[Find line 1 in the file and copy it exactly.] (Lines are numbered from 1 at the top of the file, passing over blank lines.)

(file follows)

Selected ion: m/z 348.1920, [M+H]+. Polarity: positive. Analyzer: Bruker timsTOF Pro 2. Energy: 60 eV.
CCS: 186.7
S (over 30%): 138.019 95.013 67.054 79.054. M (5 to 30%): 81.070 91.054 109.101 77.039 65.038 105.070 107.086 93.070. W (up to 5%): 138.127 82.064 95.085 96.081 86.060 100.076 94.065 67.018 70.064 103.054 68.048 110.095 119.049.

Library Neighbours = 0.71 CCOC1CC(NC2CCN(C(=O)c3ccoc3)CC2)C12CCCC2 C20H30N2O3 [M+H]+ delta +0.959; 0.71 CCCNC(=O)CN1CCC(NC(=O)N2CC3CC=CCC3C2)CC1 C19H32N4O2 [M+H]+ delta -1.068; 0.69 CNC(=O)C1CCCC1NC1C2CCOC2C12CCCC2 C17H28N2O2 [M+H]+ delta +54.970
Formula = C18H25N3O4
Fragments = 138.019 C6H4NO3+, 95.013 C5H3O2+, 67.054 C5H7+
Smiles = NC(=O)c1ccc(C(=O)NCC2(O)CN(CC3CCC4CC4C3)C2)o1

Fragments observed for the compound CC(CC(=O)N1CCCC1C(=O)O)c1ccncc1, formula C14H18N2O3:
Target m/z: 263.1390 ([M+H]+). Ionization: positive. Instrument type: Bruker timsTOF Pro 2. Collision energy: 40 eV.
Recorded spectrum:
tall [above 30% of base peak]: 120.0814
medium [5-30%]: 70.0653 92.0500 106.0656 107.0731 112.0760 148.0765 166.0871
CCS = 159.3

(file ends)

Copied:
Selected ion: m/z 348.1920, [M+H]+. Polarity: positive. Analyzer: Bruker timsTOF Pro 2. Energy: 60 eV.